Logical causation, Disparate treatment, Title VII
Sturm College of Law
This Article proposes a new approach to both prohibition and compensation. On the prohibition side, it proposes penalties and incentives that are unrelated to compensation. This approach will make clear that discriminatory conduct is prohibited irrespective of its effect on plaintiffs and ensure that such conduct is adequately deterred. On the compensation side, this Article proposes a new causal standard: a “necessity-or-sufficiency” test, along with a comparative fault approach to determine what level of compensation is due. While these proposals may seem radical in the context of disparate treatment law, they are widely accepted in modern tort law—the field from which disparate treatment law has borrowed much of its thinking on causation (albeit in an often piecemeal and unselfconscious way). Thus, in the larger scheme of things, my proposals are hardly radical; they are nothing more than a suggestion that disparate treatment law should adopt some of the parts of tort law it seems to have left behind in its partial borrowing of causal concepts. The Article proceeds in four parts. Part I develops a comprehensive framework of potential causal concepts based on the literature of logical causation. Part II applies this framework to the current debate over the appropriate standard of causation in disparate treatment law, providing, for the first time, a meaningful understanding of the multitude of formulations used in that debate and the causal structure of that debate. Part III critiques the two leading causal standards in the current debate—the “motivating factor” standard and the “but for” standard—demonstrating that both standards are flawed, and that the 1991 Act’s attempt to combine these two flawed standards is also flawed. Part IV then proposes a series of reforms to disparate treatment law to address the flaws in these two standards. In so doing, it underscores that the current statutory framework is fundamentally flawed, and that only Congress can fix these problems.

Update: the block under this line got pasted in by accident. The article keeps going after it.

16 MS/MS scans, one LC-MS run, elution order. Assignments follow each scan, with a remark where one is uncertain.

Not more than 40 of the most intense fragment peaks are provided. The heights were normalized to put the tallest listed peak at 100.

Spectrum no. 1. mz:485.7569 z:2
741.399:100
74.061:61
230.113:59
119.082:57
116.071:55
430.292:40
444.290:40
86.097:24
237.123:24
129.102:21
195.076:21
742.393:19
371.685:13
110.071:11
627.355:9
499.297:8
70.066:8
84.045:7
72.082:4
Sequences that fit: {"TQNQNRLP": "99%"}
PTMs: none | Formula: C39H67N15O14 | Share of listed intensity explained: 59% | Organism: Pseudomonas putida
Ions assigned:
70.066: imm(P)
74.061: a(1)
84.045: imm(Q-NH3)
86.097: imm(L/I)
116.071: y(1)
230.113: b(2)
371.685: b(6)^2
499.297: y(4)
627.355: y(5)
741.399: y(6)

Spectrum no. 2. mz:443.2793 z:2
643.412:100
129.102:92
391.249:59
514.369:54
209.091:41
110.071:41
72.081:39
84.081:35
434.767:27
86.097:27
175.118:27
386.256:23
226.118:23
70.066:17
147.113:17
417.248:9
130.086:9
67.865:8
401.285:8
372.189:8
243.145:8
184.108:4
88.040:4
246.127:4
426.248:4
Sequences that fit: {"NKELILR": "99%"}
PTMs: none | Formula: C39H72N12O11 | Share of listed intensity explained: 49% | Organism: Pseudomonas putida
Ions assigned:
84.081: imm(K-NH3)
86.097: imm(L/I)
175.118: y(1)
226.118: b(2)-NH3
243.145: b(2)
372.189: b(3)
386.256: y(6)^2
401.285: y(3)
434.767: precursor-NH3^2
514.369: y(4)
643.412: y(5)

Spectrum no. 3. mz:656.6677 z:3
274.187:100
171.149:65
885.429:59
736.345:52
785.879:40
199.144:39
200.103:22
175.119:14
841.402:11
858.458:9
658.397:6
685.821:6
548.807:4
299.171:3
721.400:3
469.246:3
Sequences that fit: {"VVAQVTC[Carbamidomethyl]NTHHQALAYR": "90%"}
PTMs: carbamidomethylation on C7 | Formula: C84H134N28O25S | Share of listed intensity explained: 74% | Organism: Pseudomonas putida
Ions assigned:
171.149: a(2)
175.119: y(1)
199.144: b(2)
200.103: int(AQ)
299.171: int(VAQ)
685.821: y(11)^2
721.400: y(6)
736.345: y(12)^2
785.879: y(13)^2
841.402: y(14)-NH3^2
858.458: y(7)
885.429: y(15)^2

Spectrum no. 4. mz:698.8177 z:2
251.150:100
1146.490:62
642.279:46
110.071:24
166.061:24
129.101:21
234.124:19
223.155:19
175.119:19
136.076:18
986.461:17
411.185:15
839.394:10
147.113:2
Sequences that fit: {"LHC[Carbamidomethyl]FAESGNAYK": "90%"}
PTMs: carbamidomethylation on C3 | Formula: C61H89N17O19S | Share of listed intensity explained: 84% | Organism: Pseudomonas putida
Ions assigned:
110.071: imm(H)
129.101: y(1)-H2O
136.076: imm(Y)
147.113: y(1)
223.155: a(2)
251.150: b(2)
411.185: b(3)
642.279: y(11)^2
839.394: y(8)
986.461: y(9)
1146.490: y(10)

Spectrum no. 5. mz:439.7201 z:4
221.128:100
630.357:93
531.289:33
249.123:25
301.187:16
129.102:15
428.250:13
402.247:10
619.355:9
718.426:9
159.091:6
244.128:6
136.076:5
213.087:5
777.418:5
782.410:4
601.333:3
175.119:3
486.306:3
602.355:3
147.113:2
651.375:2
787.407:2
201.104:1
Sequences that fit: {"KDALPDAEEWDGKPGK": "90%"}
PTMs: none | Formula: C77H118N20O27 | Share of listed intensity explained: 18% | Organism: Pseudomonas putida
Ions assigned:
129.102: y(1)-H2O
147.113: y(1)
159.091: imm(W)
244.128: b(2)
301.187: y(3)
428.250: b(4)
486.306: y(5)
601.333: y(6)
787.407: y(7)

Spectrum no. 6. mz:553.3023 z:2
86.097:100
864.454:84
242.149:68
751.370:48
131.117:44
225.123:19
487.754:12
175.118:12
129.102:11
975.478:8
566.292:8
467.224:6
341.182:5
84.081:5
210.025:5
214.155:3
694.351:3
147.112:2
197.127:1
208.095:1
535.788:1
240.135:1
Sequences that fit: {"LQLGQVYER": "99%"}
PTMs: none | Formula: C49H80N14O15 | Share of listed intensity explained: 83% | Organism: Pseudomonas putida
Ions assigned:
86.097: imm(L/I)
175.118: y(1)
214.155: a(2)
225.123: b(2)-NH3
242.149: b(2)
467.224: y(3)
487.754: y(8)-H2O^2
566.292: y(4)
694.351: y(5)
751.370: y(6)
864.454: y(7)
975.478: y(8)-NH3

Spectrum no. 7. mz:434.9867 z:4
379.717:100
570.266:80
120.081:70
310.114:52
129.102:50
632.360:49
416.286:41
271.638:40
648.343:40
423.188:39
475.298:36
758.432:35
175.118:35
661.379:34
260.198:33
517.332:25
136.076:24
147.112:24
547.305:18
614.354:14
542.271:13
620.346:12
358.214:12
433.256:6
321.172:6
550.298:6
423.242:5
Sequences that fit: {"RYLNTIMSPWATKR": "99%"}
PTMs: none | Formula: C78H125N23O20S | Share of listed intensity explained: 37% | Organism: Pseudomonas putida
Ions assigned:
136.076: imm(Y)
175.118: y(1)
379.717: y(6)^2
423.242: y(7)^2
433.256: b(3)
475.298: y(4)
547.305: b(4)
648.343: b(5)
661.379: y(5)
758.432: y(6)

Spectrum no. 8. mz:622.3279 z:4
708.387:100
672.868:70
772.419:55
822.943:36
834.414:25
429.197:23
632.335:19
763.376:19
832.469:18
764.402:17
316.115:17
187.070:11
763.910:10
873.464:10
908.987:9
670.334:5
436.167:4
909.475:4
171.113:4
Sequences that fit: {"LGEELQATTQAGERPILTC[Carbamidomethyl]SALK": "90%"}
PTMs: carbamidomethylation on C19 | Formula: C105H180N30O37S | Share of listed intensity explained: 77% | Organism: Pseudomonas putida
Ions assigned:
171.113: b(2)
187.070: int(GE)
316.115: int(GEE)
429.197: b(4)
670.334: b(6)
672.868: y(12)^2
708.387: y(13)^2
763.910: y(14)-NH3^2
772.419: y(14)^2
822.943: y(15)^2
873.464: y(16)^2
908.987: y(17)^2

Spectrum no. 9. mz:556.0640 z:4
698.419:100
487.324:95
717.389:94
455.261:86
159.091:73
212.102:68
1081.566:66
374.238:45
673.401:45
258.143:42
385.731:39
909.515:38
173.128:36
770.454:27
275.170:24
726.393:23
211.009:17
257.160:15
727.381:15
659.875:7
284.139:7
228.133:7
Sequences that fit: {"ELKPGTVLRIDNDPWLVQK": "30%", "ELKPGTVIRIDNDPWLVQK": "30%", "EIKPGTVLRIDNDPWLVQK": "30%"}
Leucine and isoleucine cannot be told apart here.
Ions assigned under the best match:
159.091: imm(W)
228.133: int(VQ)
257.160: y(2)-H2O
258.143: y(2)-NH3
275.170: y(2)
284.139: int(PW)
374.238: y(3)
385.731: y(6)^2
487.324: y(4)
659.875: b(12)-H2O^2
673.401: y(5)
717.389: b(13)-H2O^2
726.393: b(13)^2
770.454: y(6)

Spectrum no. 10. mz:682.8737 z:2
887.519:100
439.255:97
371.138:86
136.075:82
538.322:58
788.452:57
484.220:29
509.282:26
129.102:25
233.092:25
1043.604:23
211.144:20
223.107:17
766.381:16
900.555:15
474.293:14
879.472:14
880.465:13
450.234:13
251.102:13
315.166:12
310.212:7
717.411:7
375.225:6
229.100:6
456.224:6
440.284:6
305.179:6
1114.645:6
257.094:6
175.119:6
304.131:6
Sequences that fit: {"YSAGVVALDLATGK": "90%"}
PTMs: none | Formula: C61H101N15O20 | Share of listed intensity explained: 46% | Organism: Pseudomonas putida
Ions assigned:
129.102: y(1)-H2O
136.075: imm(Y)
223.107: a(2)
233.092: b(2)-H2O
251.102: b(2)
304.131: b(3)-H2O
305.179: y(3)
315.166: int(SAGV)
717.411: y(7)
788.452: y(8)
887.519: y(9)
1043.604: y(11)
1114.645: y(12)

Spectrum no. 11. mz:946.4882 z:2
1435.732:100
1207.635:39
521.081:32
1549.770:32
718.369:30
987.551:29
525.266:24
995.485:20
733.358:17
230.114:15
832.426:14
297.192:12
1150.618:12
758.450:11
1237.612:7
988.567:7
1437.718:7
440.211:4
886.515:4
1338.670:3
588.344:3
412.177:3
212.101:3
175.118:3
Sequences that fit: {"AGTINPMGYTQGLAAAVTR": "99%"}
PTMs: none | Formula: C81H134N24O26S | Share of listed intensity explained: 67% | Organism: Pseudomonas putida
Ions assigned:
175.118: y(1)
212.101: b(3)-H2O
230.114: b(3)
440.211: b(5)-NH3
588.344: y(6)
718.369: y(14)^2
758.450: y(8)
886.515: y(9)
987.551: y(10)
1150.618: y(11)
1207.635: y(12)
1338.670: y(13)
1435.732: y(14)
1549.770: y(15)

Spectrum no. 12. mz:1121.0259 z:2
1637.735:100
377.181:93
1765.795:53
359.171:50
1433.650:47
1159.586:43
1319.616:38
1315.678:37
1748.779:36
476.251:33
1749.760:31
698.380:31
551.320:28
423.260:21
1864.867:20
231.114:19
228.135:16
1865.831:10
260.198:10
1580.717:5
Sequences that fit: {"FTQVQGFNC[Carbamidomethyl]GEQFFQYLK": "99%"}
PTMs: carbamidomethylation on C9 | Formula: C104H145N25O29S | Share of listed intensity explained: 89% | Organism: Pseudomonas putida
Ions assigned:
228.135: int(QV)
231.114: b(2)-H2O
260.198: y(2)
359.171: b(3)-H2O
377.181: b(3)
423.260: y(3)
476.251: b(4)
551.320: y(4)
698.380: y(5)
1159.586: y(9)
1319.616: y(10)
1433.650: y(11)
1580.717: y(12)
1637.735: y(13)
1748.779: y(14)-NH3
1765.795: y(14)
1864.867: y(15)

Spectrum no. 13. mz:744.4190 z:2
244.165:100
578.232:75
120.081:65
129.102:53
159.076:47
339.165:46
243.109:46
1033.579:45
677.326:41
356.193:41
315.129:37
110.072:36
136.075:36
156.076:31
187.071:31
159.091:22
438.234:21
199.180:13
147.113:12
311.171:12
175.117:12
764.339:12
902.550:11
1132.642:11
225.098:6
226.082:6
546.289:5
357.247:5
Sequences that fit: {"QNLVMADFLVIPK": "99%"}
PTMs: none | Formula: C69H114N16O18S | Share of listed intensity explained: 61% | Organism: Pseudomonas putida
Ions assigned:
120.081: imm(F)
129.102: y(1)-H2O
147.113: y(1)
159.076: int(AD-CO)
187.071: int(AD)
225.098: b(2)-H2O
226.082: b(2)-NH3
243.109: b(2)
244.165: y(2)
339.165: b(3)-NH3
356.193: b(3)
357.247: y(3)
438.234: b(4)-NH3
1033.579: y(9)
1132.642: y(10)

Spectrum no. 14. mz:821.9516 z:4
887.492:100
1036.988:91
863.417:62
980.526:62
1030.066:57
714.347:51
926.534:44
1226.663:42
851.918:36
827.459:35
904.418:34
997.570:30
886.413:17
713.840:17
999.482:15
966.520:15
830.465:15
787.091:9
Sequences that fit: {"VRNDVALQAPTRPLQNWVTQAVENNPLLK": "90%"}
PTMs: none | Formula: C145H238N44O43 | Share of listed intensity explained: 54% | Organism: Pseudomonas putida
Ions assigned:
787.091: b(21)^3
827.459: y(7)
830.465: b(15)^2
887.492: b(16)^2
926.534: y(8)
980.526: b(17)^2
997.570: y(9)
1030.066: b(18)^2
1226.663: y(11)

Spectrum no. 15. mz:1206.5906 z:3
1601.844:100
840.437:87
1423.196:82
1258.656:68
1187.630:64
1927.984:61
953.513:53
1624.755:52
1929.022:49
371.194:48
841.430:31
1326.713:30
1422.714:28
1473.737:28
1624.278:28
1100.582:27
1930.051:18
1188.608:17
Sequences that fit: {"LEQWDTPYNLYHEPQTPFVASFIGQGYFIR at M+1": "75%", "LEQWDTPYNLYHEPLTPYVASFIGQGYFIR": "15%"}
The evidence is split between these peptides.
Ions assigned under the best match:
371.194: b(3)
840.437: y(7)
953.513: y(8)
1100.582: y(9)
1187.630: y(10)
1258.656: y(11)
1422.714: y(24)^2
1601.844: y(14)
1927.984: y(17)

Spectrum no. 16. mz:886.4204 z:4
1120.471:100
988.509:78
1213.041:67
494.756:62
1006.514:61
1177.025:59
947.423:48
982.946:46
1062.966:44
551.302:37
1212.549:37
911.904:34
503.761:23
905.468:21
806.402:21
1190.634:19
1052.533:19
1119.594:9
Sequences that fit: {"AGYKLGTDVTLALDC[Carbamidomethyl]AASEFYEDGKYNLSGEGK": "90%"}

Martin J. Katz, The Fundamental Incoherence of Title VII: Making Sense of Causation in Disparate Treatment Law, 94 GEO. L. J. 489 (2006).
Originally published as Martin J. Katz, The Fundamental Incoherence of Title VII: Making Sense of Causation in Disparate Treatment Law, 94 GEO. L. J. 489 (2006).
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